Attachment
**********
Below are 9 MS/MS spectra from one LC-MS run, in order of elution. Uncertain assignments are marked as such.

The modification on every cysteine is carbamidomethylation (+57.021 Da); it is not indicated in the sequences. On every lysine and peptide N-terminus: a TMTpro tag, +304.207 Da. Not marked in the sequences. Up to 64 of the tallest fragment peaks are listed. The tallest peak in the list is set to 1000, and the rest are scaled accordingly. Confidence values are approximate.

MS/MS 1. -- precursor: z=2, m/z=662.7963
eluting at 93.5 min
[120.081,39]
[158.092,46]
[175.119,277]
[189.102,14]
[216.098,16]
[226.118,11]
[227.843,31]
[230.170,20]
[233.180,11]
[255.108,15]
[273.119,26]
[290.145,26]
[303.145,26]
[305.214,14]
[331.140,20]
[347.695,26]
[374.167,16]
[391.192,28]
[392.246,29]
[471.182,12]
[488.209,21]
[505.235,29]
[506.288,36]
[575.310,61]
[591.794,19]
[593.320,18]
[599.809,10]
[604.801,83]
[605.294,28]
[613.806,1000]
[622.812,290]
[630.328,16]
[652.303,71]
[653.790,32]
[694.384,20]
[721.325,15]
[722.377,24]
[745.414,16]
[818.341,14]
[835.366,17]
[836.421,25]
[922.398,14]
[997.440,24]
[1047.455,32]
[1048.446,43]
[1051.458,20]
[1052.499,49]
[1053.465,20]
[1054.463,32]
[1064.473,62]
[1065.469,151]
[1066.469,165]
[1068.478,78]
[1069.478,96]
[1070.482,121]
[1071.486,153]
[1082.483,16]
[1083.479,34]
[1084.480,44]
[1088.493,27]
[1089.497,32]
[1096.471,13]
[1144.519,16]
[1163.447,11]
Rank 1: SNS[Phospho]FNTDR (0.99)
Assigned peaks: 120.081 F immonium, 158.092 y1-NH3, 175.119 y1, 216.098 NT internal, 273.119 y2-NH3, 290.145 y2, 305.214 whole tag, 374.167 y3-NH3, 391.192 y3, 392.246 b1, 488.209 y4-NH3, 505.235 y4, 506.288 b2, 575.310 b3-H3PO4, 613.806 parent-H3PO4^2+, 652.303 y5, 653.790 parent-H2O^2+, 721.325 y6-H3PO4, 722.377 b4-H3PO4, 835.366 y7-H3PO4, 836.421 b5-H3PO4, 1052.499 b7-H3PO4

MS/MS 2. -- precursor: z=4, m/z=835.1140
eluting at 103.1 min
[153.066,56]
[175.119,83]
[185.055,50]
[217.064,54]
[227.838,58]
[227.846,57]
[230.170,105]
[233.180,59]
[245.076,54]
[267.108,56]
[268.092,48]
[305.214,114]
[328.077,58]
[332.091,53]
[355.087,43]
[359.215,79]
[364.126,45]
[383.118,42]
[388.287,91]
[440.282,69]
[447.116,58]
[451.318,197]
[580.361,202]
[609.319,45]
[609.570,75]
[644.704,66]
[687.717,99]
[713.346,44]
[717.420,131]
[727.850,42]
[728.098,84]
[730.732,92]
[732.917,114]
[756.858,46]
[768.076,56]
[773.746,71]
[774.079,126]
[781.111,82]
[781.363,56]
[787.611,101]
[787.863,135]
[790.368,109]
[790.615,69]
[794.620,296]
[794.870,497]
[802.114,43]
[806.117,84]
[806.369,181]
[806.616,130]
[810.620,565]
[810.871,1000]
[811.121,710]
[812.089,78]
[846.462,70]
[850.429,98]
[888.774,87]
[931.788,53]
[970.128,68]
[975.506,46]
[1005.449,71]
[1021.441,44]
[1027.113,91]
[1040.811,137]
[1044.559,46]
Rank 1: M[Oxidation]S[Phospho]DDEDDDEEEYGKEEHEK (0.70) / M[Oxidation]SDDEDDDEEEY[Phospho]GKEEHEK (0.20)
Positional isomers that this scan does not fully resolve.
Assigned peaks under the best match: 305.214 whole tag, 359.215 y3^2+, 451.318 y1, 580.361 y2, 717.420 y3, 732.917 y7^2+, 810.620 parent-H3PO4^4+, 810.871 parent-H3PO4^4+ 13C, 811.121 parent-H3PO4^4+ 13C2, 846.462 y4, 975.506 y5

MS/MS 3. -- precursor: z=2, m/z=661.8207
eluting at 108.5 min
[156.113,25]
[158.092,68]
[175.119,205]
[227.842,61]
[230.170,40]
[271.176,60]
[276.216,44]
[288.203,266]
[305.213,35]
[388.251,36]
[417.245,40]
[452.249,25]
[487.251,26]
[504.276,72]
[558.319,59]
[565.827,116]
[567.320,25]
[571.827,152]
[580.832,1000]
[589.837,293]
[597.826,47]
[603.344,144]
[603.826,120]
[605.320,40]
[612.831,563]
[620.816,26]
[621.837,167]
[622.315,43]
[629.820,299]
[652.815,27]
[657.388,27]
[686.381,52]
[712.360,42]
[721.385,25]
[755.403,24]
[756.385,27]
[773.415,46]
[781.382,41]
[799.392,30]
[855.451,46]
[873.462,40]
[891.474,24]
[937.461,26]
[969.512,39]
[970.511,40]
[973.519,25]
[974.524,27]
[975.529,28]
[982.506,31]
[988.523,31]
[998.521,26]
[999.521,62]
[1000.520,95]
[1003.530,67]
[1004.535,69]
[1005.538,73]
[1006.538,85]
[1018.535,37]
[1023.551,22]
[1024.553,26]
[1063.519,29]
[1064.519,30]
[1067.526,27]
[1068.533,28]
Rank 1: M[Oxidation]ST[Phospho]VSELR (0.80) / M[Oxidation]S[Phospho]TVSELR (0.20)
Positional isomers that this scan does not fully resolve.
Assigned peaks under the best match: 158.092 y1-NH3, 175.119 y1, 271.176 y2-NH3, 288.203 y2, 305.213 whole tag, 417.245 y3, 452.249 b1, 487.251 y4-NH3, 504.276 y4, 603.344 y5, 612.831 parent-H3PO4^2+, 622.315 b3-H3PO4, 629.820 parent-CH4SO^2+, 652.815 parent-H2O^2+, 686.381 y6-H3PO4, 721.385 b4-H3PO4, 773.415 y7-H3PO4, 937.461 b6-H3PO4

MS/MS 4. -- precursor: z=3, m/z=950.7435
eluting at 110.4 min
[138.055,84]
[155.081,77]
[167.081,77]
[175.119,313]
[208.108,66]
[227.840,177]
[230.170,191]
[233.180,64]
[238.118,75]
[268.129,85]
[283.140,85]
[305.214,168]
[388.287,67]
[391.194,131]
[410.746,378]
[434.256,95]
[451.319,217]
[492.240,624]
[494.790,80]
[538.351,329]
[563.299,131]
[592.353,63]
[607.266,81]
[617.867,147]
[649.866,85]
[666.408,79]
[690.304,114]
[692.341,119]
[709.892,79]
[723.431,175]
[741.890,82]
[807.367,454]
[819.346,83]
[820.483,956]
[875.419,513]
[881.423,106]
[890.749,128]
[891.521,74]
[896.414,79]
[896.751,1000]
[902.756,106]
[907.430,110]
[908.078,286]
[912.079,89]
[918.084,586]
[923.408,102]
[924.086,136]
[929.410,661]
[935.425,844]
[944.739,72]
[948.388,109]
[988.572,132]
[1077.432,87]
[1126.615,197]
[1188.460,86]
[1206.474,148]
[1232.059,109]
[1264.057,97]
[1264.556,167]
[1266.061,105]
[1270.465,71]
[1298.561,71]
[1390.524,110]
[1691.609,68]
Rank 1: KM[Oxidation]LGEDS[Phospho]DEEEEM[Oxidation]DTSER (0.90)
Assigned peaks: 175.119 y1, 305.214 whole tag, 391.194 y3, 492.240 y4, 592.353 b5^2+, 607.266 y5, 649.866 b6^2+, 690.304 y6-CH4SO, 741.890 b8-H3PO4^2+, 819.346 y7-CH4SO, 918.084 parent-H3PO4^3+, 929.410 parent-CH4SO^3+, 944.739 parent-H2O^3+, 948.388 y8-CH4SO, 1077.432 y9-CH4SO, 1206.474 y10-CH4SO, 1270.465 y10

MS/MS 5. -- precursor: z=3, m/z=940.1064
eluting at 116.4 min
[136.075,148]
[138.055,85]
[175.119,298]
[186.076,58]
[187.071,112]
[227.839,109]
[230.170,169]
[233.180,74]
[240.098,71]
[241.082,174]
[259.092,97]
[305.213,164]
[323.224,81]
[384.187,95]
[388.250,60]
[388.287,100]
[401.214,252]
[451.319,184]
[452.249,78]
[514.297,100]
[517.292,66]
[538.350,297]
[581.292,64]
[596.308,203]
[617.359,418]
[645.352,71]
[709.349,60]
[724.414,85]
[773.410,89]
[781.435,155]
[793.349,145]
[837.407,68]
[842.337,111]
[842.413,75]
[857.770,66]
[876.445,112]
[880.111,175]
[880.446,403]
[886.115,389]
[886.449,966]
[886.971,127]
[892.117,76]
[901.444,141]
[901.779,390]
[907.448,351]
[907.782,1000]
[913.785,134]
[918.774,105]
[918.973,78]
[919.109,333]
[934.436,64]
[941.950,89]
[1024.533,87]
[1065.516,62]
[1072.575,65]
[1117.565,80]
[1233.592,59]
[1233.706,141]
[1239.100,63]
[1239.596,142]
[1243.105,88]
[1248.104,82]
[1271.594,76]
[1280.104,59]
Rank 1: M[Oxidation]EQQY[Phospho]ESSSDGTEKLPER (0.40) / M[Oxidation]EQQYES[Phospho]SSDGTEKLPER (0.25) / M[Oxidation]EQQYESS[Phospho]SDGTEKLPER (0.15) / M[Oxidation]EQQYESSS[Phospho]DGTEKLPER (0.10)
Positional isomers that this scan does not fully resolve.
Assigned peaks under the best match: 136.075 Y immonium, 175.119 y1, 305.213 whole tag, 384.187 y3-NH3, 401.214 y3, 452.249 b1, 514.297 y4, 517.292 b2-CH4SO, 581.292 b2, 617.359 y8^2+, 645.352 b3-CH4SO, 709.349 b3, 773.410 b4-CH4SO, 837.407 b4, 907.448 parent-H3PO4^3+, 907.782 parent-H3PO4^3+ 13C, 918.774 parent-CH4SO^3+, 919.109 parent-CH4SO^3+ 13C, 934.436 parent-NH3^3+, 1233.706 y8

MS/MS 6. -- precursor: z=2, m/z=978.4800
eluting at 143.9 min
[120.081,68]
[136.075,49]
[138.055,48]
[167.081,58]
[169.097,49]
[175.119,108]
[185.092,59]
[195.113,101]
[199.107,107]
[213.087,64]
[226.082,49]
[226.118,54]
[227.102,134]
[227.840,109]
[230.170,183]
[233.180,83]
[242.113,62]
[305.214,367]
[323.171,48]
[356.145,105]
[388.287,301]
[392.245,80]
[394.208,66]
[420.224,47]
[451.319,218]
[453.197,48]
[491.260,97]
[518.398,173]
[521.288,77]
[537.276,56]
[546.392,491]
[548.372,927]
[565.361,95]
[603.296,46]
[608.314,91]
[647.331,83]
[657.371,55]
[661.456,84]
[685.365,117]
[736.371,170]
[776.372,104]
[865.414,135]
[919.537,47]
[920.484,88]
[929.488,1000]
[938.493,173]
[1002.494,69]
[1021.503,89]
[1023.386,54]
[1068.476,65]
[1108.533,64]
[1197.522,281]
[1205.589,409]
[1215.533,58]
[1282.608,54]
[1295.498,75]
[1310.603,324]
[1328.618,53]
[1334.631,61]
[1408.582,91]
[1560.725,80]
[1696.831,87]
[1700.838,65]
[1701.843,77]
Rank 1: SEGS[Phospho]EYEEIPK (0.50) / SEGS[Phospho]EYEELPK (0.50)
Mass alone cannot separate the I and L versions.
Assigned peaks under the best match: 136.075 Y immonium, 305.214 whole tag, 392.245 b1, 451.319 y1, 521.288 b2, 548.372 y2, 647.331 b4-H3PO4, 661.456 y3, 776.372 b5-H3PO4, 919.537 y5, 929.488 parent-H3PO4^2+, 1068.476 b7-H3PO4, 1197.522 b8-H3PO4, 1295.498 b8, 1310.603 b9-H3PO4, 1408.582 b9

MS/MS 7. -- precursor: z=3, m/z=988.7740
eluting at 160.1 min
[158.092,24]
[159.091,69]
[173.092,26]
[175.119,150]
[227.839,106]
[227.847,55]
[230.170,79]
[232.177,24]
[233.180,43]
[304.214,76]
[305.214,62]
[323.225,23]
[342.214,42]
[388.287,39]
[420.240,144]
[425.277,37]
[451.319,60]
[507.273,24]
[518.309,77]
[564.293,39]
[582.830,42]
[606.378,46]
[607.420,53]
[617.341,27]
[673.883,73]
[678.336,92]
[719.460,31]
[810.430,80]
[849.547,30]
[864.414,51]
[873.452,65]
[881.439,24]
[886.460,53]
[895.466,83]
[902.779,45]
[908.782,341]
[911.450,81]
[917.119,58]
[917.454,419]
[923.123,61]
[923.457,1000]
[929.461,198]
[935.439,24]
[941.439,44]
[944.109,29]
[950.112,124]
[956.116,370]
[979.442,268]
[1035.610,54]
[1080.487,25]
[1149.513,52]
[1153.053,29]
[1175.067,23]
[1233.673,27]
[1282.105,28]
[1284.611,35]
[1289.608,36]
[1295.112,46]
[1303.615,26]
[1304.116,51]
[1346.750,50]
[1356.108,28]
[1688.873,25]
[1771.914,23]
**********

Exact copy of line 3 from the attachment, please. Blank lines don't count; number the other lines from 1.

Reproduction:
MS/MS 1. -- precursor: z=2, m/z=662.7963